Several Defense Contractors To Apply for $7B PEPFAR Grant To Supply HIV/AIDS Drugs to Developing Countries, NPR Reports
Several defense contractors, including Northrop Grumman -- the second-largest government defense contractor and manufacturer of the stealth bomber -- are considering a bid for a $7 billion grant from the President's Emergency Plan for AIDS Relief to supply antiretroviral drugs to developing countries, NPR's "Morning Edition" reports (Wilson, "Morning Edition," NPR, 10/14). PEPFAR is a five-year, $15 billion program that directs funding to 12 African nations -- Botswana, Ethiopia, Cote d'Ivoire, Kenya, Mozambique, Namibia, Nigeria, Rwanda, South Africa, Tanzania, Uganda and Zambia -- as well as Haiti, Guyana and Vietnam (Kaiser Daily HIV/AIDS Report, 9/22). NPR reports that the Bush administration currently is soliciting proposals for the "largest contract for international health services ever" to develop a supply system that would "quickly scale up" the delivery of "vast quantities" of HIV/AIDS medications and medical supplies to two million people in the 15 countries. Although none of the companies considering a bid on the contract would comment on record with NPR, Carl Stecker, director of AIDS treatment programs for Catholic Relief Services, said his agency has been visited by several defense contractors. Stecker added that large-scale supply chain management projects, such as purchasing and transporting millions of dollars worth of drugs to remote clinics, are logistically "way out of the ... league" of many relief agencies. Dr. Mark Dybul, an AIDS researcher at NIH and chief medical officer of PEPFAR, said that a final version of the request for proposals on the contract, which would provide $7 billion over five years to procure, track and transport HIV/AIDS drugs, is expected to be issued next week. Although some HIV/AIDS advocates are not surprised that defense companies are interested in the contract, some question whether large defense contractors "are the right ones for the job" and are "troubled" by the prospect of working with some of the defense companies, NPR reports ("Morning Edition," NPR, 10/14).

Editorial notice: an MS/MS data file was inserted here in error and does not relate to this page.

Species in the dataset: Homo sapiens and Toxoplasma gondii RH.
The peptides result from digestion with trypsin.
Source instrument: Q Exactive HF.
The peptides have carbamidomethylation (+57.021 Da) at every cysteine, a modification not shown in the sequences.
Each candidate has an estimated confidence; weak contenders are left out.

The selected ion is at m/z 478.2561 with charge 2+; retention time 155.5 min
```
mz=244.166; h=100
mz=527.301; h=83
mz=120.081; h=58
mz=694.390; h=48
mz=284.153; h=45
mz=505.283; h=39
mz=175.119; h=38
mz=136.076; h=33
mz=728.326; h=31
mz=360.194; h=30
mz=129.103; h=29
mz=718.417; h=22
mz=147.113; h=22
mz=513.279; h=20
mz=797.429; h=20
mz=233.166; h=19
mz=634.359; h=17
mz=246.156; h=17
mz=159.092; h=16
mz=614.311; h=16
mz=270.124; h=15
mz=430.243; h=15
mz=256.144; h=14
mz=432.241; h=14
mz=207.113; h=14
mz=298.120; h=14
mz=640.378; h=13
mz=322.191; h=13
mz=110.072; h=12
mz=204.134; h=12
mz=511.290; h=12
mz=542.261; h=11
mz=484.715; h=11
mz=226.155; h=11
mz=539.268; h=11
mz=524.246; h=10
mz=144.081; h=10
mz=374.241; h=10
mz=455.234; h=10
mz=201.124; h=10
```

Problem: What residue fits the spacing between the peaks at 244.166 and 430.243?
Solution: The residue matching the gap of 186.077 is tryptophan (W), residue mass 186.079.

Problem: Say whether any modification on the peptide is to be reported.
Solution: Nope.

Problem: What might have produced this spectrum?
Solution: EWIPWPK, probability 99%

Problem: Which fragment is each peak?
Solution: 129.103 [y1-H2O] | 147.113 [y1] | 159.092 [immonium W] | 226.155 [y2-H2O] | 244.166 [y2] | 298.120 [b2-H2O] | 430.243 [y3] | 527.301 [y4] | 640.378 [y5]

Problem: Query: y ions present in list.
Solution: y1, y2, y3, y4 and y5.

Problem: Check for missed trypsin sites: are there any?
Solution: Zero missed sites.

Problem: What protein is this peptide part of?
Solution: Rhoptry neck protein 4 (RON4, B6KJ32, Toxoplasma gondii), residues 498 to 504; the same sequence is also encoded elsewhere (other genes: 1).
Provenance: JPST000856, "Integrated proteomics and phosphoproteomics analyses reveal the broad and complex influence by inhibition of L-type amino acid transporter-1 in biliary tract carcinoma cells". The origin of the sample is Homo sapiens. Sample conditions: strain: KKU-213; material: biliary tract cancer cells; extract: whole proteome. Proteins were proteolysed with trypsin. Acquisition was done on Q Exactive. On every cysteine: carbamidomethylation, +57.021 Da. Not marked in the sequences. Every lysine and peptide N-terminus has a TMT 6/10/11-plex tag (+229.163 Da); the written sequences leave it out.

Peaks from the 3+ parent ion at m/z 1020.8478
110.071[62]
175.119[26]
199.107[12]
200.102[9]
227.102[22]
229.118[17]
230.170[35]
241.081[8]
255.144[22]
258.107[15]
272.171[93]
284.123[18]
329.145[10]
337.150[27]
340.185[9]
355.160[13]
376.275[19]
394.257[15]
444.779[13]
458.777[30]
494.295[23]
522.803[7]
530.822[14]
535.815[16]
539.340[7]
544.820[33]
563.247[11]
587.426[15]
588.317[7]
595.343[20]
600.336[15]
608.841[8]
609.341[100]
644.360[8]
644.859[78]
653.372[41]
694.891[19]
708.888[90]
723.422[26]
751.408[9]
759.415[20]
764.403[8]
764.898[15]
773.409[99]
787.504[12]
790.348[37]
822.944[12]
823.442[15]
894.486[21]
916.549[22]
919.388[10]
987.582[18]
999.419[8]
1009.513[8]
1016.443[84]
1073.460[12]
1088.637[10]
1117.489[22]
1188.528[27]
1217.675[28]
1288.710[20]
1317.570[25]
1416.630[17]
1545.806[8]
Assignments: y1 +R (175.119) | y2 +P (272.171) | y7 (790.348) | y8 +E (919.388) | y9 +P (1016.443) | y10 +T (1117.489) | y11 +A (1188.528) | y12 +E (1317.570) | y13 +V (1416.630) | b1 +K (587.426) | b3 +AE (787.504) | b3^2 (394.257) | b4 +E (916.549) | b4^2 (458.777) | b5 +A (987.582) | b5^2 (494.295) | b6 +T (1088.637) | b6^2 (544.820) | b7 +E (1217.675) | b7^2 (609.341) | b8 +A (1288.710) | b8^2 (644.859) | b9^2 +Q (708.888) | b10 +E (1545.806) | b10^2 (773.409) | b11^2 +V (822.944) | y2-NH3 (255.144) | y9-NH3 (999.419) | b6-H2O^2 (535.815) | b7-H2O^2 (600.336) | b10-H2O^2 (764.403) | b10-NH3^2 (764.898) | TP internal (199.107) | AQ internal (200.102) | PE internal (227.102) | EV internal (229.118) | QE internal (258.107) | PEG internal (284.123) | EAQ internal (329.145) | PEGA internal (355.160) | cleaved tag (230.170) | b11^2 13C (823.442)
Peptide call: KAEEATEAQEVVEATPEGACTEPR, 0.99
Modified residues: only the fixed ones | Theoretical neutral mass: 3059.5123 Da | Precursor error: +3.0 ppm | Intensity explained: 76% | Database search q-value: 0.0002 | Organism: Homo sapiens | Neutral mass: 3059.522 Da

The complete NPR segment, which includes comments from Jean McGuire, former director of the HIV/AIDS Bureau for the Massachusetts Department of Public Health and a professor at Bouve College of Health Sciences at Northeastern University, and Stephen Morrison, director of Africa programs for the Center for Strategic and International Studies, is available online in RealPlayer.